Wednesday, September 19, 2012

Fossil Data and Genetic Data More Concurrent Than Thought

It is now coming out that the “clocks” that are used to calculate mutation rates are badly calibrated. Ewen Callaway of Nature writes:
Geneticists have previously estimated mutation rates by comparing the human genome with the sequences of other primates. On the basis of species-divergence dates gleaned—ironically—from fossil evidence, they concluded that in human DNA, each letter mutates once every billion years. “It’s a suspiciously round number,” says Linda Vigilant, a molecular anthropologist at the Max Planck Institute for Evolutionary Anthropology in Leipzig, Germany. The suspicion turned out to be justified.
Now it seems that the clock is off by half. This means that a bunch of divergence dates can be recalculated. One is particular is mentioned:
Take the 400,000–600,000-year-old Sima de Los Huesos site in Atapuerca, Spain, which yielded bones attributed to Homo heidelbergensis, the direct ancestors of Neanderthals. Genetic studies have suggested that earlier ancestors of Neanderthals split from the branch leading to modern humans much more recently, just 270,000–435,000 years ago. A slowed molecular clock pushes this back to a more comfortable 600,000 years ago.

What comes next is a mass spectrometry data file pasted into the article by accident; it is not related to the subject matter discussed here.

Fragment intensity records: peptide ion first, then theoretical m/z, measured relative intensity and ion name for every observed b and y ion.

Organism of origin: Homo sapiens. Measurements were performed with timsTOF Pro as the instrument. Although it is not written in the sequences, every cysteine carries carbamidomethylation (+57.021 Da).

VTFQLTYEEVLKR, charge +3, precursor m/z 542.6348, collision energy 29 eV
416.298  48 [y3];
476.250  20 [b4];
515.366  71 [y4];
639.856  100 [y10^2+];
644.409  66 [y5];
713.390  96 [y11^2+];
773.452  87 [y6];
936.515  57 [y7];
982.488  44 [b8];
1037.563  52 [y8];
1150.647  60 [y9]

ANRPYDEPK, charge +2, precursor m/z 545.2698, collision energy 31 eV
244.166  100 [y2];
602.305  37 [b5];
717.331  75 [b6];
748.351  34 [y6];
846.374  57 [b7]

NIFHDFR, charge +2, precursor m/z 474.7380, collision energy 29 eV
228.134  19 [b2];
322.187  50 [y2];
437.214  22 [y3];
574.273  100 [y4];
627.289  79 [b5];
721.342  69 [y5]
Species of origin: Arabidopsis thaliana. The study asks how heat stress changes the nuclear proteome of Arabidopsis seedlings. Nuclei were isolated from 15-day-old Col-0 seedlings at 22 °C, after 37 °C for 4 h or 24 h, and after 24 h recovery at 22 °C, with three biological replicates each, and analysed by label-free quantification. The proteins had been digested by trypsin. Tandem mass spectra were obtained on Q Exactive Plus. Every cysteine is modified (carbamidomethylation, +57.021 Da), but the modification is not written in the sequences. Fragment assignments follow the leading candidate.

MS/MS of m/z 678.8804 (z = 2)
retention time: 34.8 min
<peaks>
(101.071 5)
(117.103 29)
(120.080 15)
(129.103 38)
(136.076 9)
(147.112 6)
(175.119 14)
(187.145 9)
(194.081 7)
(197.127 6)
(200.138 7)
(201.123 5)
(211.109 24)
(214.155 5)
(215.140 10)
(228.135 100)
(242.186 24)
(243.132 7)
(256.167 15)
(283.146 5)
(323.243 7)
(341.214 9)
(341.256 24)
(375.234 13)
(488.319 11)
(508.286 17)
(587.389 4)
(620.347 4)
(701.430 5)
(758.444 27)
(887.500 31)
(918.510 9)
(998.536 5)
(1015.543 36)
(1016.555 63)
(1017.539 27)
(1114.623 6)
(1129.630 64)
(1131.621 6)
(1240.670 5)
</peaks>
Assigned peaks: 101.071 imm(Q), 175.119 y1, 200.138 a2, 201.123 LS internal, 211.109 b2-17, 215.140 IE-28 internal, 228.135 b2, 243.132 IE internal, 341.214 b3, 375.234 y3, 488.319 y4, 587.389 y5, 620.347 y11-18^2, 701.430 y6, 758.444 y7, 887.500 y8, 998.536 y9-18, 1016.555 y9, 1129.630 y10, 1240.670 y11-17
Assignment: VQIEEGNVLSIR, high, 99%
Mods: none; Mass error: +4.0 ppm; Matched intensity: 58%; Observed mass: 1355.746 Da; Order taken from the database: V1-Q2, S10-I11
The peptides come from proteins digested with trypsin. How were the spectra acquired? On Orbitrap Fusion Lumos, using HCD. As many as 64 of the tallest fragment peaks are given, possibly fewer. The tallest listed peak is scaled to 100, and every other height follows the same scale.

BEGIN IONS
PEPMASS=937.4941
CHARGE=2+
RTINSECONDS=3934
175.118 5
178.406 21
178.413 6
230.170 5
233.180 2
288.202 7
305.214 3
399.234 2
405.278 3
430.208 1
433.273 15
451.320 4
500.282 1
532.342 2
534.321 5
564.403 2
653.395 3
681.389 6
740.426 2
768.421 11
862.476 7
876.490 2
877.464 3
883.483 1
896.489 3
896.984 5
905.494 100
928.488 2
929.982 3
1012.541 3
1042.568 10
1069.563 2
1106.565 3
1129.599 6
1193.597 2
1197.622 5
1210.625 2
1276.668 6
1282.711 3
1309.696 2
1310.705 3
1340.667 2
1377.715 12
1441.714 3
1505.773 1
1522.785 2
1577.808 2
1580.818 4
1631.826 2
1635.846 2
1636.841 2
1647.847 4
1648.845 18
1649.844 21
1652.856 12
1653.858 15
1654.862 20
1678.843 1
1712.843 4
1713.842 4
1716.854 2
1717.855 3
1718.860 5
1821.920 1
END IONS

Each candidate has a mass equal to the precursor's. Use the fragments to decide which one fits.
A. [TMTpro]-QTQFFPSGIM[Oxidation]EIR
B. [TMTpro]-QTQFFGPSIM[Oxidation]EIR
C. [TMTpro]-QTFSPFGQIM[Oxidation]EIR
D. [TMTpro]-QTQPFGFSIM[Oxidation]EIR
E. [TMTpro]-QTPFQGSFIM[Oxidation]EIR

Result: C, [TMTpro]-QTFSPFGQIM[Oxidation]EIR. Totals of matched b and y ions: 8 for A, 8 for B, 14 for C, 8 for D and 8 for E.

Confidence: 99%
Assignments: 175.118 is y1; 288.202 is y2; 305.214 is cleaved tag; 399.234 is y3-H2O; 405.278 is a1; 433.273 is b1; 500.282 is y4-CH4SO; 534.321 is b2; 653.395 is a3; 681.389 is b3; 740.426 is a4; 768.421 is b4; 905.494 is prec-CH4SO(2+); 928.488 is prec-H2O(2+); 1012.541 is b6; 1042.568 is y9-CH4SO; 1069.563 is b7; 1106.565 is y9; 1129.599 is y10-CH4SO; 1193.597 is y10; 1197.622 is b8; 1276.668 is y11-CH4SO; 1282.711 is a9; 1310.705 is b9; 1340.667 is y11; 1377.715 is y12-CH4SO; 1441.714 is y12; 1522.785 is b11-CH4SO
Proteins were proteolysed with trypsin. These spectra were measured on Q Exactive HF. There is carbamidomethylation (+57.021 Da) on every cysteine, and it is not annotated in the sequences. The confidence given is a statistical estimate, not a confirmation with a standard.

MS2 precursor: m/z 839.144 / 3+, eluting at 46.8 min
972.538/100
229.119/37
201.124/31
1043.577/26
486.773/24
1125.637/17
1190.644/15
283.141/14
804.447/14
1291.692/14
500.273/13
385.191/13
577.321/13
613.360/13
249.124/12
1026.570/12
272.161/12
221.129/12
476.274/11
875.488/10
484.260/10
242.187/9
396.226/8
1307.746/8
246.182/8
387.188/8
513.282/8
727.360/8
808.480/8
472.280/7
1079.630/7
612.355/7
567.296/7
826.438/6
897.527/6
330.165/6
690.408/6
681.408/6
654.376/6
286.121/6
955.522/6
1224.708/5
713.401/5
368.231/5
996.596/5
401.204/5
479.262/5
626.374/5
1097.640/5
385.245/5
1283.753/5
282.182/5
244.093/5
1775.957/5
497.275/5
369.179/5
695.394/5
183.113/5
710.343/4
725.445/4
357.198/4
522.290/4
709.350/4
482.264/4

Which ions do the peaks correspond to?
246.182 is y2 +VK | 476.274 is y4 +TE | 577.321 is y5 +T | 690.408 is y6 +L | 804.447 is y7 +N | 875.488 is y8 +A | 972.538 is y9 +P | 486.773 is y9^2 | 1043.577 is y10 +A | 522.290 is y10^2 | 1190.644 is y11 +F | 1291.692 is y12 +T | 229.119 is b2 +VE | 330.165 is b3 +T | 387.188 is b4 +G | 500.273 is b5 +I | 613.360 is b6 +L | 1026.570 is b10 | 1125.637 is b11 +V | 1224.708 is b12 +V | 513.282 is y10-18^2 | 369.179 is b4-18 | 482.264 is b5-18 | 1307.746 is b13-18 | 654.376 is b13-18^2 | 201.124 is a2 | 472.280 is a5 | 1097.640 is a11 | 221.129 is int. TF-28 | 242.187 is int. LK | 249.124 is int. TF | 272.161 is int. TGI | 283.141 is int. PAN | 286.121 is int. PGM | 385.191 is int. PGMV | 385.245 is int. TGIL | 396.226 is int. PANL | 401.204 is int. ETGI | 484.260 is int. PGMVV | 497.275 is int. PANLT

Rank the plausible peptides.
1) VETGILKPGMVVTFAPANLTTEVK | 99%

It isn't a magic bullet, there are still some kinks to be worked out but it has remarkable potential for getting a handle on when the Denisova genome might have arisen.It might also give us a believable figure for the LCA of apes and humans since the current, 5 million year date is plainly not so.


  1. Anonymous5:10 PM

    Once every billion half that. Did you mean once every million years?

  2. Didn't catch that. Have to go back to the Nature article to see if there is a correction. That is a direct quote.

  3. I wondered about that number, too. I've been looking at some articles on the mutation rate in humans, and I'm seeing 1-2 x 10^-8 point mutations per nucleotide per individual per generation. That's at least 10 times the rate you quoted. It gets to be much less than 10^-9 if you do it on a per cell division basis, as there are several hundred cell division generations in a single human generation in the germ line (several times as many in males as in females. The overall rate averages that out.)

  4. Just realized that my comment didn't make sense - I was referring to the individual mutation rate, not the species level mutation fixation rate. I'm not enough of a population geneticist to predict one from the other.